The difference between a beginner and someone who is experienced is confidence, which seems circular because confidence is built through experience.
But that is because we use “experienced” as a synonym for competence, and there is a misconception in the amount of experience needed to achieve competence.
One of my favorite, favorite, favorite TEDx Talks is Josh Kaufman’s “The First 20 Hours: How to Learn Anything.” In it, he dispels the myth that it takes 10,000 hours to learn something. It doesn’t take anywhere near that many hours, and I can personally attest to that.
This past January, I started simulating data for our Industrial Machine Learning Offering. I’ve already written about a method I developed for simulating progressive dates in a dataset. However, prior to doing this, I had never simulated data and would have described myself as an advanced novice R user.
I had worked a few simple projects and had gone through several tutorials, but a tutorial is like being introduced to your neighbor’s friendly dog.
Whereas real-world programming is like encountering a pack of wolves while hiking in the backcountry – related and yet doesn’t really compare.
The disconnect between the simplicity of tutorials and the complexity of reality can be discouraging to a learner. I know it’s left me feeling that I need to study more: read another book, blog, tutorial, take a class at my local college … anything to move beyond being a novice.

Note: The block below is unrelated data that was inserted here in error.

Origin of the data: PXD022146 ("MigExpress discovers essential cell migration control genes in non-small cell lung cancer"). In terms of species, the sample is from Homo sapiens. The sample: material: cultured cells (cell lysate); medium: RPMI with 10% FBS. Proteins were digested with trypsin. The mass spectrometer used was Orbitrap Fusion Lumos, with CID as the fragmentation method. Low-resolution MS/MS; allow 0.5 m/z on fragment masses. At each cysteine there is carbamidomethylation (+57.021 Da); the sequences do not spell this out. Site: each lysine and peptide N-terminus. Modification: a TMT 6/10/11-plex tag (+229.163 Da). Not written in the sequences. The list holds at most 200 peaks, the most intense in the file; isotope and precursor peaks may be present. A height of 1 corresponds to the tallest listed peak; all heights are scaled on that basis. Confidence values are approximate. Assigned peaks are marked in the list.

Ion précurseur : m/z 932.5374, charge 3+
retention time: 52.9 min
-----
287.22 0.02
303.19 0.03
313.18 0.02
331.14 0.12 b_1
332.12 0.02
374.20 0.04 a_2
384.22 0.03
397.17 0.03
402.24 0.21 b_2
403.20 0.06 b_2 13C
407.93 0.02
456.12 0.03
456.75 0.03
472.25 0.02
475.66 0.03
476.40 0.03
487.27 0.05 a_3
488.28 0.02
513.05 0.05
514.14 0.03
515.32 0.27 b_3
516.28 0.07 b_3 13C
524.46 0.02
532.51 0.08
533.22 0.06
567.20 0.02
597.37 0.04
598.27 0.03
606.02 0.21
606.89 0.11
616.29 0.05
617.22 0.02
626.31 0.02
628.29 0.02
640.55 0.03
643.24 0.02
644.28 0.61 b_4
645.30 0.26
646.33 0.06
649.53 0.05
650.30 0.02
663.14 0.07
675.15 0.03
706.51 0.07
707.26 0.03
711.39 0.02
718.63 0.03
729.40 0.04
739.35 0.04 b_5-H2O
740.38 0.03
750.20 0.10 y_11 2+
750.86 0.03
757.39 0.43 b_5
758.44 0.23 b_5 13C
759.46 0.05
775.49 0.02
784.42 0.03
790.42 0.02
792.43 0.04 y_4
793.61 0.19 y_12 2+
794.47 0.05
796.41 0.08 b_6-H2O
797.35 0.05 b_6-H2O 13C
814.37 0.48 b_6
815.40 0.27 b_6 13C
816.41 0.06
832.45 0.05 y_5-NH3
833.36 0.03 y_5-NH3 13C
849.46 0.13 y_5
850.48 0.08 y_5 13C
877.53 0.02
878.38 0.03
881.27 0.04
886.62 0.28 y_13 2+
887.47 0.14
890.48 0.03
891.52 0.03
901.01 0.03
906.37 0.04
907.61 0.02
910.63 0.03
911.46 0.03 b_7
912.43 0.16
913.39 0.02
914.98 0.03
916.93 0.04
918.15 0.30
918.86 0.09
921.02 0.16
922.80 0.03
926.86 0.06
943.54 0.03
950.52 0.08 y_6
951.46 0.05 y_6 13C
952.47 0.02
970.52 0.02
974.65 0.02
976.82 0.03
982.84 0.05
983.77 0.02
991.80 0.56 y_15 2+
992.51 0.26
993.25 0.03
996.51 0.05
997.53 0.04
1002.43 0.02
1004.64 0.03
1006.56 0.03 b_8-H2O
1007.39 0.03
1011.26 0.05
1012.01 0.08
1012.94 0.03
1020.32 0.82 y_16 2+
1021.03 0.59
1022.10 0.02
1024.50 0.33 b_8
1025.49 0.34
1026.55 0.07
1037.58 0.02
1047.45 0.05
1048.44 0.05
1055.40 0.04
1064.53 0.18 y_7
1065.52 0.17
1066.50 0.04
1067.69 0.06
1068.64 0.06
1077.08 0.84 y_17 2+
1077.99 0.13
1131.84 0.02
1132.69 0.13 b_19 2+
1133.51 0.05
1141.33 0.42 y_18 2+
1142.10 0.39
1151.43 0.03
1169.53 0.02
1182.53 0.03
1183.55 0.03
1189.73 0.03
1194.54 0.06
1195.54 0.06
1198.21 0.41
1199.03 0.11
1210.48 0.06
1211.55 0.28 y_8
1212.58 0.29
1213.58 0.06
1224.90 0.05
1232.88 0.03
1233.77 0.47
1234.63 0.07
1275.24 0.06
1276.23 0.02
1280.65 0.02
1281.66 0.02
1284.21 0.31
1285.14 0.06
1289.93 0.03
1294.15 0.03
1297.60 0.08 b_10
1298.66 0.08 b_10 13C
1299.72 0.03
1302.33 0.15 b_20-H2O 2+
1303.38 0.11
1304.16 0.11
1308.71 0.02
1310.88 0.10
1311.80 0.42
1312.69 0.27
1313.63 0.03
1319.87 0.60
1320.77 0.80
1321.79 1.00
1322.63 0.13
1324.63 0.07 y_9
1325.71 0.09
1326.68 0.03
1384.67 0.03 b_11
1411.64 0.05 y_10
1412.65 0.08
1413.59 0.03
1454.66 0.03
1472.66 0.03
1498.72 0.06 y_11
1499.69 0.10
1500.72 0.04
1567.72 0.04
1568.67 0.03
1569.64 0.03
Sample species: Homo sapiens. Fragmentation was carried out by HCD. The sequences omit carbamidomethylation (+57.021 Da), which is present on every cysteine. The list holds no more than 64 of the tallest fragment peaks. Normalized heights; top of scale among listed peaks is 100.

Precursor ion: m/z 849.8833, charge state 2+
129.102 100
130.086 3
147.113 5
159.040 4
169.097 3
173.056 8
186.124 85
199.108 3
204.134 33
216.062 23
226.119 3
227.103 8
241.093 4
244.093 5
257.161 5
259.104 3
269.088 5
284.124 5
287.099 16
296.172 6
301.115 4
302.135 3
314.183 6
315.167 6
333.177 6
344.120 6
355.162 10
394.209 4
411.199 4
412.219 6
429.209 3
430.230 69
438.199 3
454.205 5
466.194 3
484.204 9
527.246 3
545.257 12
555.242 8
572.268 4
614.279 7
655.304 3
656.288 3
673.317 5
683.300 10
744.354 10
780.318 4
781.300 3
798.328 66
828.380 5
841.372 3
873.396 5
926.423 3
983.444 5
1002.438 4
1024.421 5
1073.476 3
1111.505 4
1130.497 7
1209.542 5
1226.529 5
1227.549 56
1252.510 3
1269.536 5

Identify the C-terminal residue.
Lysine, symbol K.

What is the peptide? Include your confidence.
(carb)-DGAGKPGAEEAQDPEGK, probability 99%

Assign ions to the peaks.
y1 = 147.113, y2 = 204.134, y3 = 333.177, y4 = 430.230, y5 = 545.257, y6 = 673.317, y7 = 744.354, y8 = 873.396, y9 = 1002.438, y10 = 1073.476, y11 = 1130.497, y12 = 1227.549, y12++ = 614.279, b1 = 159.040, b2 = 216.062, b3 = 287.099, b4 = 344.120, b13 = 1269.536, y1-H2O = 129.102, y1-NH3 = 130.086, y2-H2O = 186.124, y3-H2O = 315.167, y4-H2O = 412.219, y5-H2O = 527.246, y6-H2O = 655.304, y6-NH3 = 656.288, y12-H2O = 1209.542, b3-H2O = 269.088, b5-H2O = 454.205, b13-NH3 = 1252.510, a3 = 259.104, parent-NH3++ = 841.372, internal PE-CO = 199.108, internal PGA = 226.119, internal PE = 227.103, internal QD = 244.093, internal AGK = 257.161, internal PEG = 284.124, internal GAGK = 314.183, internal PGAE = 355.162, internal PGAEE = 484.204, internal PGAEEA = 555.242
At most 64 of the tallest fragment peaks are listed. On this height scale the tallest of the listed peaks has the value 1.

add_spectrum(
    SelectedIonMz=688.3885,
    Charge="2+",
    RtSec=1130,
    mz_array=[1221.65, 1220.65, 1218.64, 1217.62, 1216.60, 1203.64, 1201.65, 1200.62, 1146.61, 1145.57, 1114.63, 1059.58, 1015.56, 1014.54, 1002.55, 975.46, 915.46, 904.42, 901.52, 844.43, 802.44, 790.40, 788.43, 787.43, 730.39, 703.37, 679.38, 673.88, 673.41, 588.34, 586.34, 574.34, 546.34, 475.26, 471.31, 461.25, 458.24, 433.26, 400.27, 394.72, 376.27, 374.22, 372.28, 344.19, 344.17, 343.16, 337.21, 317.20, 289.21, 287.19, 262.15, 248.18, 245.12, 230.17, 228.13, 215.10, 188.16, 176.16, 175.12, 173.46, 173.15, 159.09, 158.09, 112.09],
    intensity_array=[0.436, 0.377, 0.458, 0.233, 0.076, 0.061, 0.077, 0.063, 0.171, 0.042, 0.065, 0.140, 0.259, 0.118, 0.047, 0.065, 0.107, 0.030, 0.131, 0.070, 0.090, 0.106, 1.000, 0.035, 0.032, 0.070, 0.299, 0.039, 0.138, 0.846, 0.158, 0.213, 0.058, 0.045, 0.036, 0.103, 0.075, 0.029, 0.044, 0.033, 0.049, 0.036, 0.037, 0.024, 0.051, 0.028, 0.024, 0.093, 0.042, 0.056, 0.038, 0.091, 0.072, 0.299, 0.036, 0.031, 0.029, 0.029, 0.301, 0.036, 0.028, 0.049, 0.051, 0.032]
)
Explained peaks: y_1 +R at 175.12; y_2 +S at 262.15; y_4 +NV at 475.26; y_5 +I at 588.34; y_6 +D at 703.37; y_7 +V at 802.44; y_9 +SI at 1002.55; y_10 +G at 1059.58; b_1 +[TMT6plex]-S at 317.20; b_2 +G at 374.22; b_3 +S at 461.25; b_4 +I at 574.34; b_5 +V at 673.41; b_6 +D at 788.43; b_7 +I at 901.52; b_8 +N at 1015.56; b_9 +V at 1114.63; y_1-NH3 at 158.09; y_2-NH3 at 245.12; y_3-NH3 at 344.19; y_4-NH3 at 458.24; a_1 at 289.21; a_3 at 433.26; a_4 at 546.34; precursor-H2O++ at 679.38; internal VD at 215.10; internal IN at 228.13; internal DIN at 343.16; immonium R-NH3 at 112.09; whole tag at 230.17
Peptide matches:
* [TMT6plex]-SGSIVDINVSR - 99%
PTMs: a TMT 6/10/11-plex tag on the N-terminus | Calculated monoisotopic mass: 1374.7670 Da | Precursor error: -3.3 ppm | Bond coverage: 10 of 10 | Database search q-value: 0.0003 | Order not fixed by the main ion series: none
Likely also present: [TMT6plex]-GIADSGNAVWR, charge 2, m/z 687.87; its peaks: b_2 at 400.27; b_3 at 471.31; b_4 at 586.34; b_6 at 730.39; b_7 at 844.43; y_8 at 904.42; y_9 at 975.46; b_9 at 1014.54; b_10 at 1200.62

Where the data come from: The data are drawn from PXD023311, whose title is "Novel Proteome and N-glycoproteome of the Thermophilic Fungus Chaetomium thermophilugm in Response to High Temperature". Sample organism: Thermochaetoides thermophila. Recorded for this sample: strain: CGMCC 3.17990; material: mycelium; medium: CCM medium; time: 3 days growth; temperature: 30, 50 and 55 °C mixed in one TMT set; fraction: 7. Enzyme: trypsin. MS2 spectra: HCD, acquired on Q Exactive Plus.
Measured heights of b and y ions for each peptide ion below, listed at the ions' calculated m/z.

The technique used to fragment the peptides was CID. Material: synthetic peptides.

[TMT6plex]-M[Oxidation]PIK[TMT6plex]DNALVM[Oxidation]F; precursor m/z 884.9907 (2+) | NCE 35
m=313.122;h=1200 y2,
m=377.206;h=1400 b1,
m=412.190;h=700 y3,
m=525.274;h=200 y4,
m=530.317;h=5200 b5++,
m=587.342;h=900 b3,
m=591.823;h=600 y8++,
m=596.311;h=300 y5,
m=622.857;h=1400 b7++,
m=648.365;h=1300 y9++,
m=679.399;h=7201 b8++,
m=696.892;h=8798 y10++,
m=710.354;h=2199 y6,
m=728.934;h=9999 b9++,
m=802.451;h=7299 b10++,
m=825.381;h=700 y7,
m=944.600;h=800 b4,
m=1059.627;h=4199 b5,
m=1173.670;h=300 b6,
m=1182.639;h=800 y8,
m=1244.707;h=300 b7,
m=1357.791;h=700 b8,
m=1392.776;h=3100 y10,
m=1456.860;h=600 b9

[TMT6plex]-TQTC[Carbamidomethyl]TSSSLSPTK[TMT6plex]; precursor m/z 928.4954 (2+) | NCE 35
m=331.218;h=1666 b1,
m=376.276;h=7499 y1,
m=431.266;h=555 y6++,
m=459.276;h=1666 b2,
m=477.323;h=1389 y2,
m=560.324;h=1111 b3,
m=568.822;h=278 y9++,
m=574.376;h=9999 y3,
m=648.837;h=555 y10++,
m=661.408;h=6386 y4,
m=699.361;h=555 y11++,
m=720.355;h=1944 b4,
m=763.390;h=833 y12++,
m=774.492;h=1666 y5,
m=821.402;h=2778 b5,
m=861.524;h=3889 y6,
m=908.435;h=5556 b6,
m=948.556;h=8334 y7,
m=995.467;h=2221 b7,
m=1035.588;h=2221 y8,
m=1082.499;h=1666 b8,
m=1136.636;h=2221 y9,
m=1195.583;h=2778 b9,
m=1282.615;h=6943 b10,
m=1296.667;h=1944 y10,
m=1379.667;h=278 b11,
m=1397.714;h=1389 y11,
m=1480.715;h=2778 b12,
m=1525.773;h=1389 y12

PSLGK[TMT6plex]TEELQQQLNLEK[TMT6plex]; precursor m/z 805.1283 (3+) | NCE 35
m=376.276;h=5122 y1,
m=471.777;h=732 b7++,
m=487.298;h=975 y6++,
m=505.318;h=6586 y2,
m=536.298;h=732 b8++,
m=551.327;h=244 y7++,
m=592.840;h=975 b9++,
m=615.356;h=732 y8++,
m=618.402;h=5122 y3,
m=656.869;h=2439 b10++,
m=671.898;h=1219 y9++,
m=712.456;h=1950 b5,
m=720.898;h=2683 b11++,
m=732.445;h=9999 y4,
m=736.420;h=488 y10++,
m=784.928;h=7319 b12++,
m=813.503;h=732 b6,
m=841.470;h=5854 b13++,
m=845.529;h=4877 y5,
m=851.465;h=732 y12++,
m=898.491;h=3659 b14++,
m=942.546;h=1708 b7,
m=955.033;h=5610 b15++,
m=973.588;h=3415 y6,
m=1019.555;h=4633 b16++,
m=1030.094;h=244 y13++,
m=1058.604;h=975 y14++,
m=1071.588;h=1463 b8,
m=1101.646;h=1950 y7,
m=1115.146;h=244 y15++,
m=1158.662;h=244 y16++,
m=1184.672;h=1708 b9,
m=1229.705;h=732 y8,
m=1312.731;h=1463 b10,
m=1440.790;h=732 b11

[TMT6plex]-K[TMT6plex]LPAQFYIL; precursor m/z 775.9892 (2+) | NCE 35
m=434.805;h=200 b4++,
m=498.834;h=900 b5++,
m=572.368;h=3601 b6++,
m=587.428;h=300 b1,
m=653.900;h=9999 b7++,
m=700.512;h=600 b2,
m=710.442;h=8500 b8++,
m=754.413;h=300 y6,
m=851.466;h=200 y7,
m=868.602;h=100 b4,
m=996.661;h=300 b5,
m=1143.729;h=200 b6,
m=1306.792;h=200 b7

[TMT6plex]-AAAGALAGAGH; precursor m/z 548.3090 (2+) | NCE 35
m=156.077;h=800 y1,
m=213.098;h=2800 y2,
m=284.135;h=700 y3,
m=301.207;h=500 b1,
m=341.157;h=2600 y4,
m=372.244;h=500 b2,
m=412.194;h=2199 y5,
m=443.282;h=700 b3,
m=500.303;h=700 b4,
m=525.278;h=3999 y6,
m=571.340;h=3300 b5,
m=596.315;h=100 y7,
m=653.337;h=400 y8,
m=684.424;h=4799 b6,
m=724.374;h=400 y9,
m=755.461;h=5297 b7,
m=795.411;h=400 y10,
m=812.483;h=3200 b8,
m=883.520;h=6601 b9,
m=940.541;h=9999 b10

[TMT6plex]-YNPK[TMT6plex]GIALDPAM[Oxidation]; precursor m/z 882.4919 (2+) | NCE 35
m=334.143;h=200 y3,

However, while these can all be beneficial, they don’t build experience. Time and struggle build experience — and by extension, confidence. But the amount of time needed to get there is less than most people think.
In the past two months, I have spent 20 to 40 hours working on the simulations, and this has significantly improved my programming abilities. Am I fast? No, not particularly. Especially, when I am encountering a problem for the first time. However, I have practiced enough now to feel confident that I can find an answer to any problem that I’ll face.
If you don’t have work projects that will give you practice opportunities, there are plenty of free options on the Web. A quick google search of Data Science Projects provides plenty of good links. Try them out, and gain the practice that will take you from novice to competent. It’s closer than you think.
Logan Wilt is a Data Scientist within CSC’s ResearchNetwork, and most recently was the Taxonomy Architect for CSC’s Integrated Workforce Management Center of Excellence. She is interested in practical tactical data science applications as well as leveraging semantic technologies for better data discovery.